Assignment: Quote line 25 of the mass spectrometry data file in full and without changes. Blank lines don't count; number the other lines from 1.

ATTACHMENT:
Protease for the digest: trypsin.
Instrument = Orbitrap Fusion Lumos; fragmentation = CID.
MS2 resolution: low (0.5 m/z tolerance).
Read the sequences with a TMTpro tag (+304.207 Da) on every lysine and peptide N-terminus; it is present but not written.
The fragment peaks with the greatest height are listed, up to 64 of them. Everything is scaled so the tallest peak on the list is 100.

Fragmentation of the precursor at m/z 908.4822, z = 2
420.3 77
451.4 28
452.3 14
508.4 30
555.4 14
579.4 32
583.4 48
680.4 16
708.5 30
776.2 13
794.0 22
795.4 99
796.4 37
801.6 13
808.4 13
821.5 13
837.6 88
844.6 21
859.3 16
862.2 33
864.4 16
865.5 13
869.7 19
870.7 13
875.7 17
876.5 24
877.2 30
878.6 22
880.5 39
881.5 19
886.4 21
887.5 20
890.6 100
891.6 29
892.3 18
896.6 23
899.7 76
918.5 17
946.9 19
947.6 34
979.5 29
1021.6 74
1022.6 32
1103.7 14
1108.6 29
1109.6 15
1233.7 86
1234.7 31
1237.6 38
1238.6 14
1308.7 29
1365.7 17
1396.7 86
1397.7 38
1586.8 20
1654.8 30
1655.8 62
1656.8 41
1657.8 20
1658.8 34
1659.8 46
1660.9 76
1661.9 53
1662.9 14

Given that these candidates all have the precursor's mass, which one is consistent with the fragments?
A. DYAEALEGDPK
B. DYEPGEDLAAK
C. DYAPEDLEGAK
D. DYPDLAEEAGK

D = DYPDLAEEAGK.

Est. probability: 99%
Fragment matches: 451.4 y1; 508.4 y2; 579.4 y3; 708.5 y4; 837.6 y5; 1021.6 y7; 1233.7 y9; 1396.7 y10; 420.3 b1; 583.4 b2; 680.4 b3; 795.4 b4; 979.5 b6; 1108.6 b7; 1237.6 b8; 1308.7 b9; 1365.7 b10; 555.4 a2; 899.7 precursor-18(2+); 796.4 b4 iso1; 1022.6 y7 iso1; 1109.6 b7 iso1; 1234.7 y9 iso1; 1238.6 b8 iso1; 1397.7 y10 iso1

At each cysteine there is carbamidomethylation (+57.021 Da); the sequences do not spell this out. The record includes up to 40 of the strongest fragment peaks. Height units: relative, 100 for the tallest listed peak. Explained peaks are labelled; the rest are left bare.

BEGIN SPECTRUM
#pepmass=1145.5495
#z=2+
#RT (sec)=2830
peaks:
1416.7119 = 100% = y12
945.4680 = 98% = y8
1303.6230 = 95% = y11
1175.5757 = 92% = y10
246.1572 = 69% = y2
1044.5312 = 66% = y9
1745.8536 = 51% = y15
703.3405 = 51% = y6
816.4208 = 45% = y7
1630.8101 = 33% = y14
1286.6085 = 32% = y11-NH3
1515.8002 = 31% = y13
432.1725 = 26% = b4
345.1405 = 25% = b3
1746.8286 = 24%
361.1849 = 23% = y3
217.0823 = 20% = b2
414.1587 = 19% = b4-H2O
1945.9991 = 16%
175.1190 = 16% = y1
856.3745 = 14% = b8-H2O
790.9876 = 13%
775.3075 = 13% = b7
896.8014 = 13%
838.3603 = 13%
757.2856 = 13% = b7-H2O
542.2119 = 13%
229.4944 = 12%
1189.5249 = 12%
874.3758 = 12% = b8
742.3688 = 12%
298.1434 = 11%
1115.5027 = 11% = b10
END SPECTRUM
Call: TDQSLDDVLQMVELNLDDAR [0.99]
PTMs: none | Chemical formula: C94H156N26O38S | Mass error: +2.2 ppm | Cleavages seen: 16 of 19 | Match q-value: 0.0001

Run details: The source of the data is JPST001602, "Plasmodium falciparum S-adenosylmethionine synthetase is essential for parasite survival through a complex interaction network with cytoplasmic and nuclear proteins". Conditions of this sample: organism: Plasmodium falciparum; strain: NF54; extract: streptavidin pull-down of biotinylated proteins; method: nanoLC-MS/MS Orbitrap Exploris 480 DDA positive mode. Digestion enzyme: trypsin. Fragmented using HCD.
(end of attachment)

859.3 16